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Recipe File: Soft Boiled Eggs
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PostPosted: Thu Dec 18, 2008 9:48 pm    Post subject: the perfect egg Reply with quote

this site will show you a few good ways to boil (or in some cases like the perfect egg, not boil) them. I think this is the method the previous poster was speaking of; cooking them for a long time between 65c-70c.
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PostPosted: Tue Jan 06, 2009 5:05 am    Post subject: Reply with quote

a sturdy safety pin will work as an egg pricker in a pinch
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Joined: 05 Jan 2009
Posts: 11
Location: Utrecht, the Netherlands

PostPosted: Wed Jan 14, 2009 8:47 pm    Post subject: San Sebastián & myths about shocking Reply with quote

On August 27, 2008 at 01:56 PM, an anonymous reader said...
If the shell is a problem, there is an easy solution, get rid of it before cooking.

This is how I do it:
1. Cut a square of plastic film about 25x25 cm
2. Cover the inside of a cup with the plastic film, spray the film with olive oil
3. Crack an egg in the cup, add salt and pepper to taste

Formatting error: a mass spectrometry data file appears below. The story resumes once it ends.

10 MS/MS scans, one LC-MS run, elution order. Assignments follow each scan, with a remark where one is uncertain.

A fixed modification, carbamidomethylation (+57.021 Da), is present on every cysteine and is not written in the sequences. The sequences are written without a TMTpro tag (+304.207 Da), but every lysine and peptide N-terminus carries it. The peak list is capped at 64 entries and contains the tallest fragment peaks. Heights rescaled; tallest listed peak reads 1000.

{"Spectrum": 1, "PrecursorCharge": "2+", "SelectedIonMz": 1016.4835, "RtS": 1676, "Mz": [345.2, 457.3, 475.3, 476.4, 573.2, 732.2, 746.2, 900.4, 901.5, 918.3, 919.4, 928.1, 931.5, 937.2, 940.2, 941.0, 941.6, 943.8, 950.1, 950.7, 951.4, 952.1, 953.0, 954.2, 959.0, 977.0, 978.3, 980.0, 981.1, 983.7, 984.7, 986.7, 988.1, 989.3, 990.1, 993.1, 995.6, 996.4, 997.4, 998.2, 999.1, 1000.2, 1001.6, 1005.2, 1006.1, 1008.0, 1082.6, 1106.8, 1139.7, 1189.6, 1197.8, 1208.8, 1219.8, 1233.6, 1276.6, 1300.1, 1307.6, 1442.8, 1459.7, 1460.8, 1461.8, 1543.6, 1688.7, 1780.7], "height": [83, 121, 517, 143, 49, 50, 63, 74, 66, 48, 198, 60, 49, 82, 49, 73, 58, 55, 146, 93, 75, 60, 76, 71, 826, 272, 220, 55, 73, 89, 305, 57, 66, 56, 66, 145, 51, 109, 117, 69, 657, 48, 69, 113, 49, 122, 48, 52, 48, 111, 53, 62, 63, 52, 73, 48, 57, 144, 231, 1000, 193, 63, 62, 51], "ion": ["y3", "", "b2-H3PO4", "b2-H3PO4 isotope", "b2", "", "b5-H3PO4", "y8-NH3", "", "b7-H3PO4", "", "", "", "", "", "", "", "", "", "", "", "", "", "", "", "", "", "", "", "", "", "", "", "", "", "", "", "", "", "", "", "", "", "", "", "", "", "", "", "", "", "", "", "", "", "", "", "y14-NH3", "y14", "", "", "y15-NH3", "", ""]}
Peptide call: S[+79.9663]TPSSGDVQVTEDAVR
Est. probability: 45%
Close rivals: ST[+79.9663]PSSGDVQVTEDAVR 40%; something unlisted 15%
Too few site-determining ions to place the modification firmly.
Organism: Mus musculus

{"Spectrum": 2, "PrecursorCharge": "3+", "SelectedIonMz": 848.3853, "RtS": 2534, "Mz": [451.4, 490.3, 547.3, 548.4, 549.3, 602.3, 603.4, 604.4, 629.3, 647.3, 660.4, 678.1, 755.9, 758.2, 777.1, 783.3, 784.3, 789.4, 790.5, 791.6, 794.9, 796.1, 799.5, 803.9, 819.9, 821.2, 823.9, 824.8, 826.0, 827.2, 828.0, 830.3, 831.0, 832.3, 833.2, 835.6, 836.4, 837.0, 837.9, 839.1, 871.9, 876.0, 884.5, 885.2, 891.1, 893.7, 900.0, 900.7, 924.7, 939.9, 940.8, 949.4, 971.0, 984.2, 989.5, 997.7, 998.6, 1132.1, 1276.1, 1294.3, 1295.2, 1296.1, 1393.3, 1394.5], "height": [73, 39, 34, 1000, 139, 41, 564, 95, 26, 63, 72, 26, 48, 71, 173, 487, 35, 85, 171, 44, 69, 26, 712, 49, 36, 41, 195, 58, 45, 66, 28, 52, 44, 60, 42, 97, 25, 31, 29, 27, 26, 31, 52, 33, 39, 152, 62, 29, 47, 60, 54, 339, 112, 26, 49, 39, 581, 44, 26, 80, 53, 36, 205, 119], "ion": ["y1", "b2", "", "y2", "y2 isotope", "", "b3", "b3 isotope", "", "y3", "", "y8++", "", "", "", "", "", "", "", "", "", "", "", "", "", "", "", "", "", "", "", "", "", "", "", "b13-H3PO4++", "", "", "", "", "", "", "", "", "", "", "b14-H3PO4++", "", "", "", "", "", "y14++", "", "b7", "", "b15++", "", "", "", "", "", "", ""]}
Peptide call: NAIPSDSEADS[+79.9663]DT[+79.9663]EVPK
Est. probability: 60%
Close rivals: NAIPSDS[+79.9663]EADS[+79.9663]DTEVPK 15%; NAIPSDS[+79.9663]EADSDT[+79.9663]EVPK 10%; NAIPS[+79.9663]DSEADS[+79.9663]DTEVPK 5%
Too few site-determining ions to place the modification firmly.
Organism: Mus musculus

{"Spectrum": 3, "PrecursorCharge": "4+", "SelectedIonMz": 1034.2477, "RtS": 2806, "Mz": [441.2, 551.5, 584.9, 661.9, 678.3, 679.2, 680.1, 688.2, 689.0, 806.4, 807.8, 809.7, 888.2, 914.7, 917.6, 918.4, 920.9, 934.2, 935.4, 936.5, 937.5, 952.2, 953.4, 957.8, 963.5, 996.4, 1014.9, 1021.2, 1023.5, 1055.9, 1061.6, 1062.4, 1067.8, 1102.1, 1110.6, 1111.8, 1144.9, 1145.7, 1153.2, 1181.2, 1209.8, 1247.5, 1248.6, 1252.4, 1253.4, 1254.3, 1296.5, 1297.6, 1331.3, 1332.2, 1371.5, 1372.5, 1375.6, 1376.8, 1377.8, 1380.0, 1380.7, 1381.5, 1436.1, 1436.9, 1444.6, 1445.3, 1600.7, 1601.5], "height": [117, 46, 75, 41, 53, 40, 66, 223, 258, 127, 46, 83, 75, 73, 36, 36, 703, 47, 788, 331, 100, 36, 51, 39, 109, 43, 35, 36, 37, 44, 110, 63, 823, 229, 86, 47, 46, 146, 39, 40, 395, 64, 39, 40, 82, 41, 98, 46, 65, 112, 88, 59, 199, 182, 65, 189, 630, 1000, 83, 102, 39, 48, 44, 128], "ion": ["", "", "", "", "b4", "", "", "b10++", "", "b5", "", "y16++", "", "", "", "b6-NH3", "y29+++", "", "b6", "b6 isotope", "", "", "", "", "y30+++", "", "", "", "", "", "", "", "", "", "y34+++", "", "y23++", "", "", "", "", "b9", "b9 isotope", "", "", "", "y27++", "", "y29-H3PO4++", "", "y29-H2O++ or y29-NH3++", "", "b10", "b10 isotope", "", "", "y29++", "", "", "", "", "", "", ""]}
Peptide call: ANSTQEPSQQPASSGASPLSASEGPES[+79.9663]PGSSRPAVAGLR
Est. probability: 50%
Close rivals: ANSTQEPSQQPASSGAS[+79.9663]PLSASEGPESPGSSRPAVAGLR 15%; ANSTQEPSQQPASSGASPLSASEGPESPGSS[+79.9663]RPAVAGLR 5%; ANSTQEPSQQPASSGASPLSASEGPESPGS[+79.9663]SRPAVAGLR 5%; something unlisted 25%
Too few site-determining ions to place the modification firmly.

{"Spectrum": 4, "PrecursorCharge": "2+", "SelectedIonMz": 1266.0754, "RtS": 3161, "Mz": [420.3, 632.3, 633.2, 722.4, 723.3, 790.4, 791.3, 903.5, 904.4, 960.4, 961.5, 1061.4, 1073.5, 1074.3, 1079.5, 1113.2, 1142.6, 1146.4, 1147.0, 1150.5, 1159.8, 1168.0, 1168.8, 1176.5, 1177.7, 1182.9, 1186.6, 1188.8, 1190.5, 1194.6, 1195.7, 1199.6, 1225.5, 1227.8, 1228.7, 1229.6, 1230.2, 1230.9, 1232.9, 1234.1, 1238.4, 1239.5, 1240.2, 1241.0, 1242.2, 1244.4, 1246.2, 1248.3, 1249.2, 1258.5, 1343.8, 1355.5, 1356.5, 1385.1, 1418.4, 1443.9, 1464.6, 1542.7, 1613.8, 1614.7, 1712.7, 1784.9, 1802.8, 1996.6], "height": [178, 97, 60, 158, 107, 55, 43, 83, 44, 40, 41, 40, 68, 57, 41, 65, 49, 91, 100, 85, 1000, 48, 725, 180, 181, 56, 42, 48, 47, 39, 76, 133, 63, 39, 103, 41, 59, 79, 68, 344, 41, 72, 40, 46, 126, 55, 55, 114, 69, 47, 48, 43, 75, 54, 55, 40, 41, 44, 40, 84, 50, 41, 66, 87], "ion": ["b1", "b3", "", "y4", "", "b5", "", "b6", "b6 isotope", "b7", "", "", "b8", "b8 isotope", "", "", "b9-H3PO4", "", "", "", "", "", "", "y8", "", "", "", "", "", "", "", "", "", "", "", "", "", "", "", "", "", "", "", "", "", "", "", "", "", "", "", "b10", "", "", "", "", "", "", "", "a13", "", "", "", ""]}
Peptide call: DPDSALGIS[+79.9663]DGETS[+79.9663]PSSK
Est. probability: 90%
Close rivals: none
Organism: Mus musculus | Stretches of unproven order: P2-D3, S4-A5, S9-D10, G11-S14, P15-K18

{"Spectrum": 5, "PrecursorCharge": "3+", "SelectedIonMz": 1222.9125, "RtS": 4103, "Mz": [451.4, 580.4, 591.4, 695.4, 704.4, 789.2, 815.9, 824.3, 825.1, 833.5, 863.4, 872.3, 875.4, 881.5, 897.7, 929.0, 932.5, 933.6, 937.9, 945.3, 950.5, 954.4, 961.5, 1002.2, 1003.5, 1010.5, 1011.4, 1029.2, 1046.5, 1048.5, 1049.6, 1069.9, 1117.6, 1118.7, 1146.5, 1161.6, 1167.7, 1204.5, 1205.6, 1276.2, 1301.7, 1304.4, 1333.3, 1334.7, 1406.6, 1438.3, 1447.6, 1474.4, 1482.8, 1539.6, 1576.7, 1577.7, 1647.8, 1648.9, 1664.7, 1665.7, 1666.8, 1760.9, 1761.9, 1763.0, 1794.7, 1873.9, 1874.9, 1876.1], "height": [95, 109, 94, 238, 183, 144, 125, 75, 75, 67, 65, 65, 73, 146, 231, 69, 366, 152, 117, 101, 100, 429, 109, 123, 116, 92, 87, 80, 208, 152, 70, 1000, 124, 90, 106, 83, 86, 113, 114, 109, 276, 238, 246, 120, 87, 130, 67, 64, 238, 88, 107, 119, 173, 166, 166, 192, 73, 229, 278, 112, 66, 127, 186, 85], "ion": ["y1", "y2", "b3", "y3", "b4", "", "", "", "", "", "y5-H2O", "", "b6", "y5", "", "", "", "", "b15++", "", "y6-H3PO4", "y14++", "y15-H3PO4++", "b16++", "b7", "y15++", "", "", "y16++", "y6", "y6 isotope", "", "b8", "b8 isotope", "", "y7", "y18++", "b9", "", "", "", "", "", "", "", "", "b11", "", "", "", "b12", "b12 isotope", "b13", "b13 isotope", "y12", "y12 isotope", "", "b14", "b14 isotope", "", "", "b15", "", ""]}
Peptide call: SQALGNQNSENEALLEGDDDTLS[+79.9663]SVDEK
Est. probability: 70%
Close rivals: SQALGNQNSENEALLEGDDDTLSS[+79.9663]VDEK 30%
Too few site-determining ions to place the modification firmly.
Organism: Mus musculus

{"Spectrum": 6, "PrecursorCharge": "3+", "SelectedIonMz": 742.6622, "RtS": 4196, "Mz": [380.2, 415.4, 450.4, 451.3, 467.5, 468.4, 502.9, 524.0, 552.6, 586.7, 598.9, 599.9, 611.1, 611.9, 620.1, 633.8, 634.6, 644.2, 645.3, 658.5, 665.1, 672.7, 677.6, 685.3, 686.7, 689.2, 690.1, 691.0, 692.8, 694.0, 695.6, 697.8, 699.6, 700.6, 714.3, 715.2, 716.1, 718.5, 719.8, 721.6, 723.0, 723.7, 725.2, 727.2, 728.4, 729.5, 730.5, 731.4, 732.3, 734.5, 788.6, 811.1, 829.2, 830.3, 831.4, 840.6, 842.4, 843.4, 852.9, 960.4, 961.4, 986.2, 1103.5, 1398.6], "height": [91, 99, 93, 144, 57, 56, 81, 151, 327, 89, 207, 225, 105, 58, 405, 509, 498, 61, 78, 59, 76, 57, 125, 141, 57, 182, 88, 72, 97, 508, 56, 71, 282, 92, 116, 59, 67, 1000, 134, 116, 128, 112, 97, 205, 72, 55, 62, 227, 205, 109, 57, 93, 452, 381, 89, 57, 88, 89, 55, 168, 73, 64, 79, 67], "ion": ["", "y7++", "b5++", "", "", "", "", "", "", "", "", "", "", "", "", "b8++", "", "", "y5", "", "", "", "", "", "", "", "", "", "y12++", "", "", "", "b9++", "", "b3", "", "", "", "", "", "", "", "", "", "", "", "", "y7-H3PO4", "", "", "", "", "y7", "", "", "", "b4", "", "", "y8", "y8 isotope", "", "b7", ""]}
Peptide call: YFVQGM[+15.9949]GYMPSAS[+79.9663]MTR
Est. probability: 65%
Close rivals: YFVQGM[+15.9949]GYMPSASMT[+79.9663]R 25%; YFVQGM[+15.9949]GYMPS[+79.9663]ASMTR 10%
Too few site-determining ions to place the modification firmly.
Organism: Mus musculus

4. Carefully make a small package and tie the edges with some thread (I have used dental floss)
5. Boil the egg 5 to 7 min.
6. Without pinching the egg, cut the thread and remove the egg from the plastic, sometimes it sticks, so be careful.

Ps: I learnt this technique from Jose Mari Arzak @ Restaurante Arzak in San Sebastian, Spain

I love San Sebastian. It's a great great city, especially the fireworks in summer. I would love to go back and try all the famous restaurants there. Now, maybe a stupid question: do you remove the plastic out of the cup or do you leave it in? I guess you take it out, but I'm not entirely sure from your description.

Michael, I have always heard that shocking the eggs to make them peel easier is a complete myth, and that the only thing that matters here is how young/old the eggs are. Any thoughts on this? Do you have scientific proof on the shocking-theory?